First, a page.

Focus on domestic growth and self-sufficiency. During the Biden administration, China’s leadership will be more inwardly focused, prioritizing domestic innovation, consumption, and self-sufficiency, while also continuing to open some sectors to attract international companies. In the wake of the trade war, China’s leaders are doubling down on what they see as an imperative to pre-emptively protect China’s interests from growing U.S. and Western pressure, since they are likely convinced the U.S.-China relationship will remain adversarial regardless of who occupies the White House from here on out. The possibility that the Biden administration could be followed in 2024 by another Trump or Trump-like administration only reinforces for China’s leaders the rationality of this more inward-focused approach to reduce China’s vulnerability to U.S. policies. The Chinese government also will seek to more fully leverage China’s domestic market potential to secure more partners and allies as a hedge against the U.S.’ reinvigorated role on the global stage.

Continued efforts to shore up international economic partnerships. We expect Chinese leaders to be more proactive and pre-emptive in seeking to solidify China’s own international standing and partnerships. The signing of the Regional Comprehensive Economic Partnership (RCEP) in November had been in the works for years, but the timing of its signing was not entirely divorced from U.S.-China dynamics or U.S. domestic developments. Xi Jinping recently has stated interest in joining the Comprehensive and Progressive Agreement for Trans-Pacific Partnership (CPTPP), negotiating free trade agreements (FTAs) with Japan and Korea, and a comprehensive investment agreement with Europe. None of these is likely in the near term, as they would require more concessions from China than the lower-standard RCEP required. But the Chinese government’s efforts to strengthen economic and business ties with trade partners in Asia and around the world will continue apace as it strives to reduce vulnerability to the deleterious effects of an increasingly tense U.S.-China relationship.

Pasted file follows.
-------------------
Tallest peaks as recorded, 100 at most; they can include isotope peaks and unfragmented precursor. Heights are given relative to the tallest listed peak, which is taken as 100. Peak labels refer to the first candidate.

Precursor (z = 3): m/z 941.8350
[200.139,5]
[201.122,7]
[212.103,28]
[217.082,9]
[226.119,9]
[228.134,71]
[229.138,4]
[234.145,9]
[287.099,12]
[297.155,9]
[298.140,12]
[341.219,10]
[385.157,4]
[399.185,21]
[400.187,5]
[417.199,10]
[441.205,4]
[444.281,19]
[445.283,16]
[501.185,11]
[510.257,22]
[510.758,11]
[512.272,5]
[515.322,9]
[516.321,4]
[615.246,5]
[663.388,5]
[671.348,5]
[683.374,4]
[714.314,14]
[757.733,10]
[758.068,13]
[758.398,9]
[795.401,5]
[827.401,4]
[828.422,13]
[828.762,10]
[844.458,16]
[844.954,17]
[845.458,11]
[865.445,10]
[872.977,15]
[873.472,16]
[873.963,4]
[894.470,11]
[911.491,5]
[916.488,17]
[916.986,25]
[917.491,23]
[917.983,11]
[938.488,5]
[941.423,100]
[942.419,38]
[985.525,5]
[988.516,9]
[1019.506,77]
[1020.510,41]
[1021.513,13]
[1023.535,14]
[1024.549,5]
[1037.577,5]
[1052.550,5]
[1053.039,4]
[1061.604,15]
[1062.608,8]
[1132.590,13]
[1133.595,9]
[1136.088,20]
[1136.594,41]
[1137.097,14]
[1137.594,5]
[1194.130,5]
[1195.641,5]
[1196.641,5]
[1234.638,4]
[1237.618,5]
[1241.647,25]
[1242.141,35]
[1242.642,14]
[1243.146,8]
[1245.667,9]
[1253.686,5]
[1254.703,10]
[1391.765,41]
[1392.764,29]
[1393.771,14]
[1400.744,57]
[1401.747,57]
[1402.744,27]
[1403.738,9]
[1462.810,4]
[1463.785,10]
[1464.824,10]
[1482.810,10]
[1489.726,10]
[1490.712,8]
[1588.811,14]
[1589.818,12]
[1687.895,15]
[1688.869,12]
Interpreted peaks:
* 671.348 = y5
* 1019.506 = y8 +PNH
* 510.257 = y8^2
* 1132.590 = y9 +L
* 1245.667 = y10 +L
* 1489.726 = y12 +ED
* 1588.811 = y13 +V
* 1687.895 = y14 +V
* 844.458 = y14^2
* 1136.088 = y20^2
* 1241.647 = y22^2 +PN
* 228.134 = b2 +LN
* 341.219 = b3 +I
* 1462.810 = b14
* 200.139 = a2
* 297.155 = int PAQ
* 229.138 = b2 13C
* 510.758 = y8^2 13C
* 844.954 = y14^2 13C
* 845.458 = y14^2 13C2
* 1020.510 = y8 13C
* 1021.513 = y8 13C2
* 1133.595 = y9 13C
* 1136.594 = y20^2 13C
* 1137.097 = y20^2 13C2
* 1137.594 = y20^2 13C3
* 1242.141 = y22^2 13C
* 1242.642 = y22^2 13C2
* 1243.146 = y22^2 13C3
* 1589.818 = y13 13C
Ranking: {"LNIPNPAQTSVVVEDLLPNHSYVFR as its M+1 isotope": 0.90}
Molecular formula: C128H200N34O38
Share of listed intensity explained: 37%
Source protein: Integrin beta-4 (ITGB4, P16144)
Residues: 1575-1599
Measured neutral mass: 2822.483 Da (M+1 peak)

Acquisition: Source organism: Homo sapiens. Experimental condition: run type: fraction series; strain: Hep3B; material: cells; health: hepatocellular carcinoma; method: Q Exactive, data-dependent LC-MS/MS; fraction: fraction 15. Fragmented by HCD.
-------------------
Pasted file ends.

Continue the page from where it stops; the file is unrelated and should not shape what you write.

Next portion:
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About ASG

Albright Stonebridge Group (ASG) is the premier global strategy and commercial diplomacy firm. We help clients understand and successfully navigate the intersection of public, private, and social sectors in international markets. ASG’s worldwide team has served clients in more than 120 countries.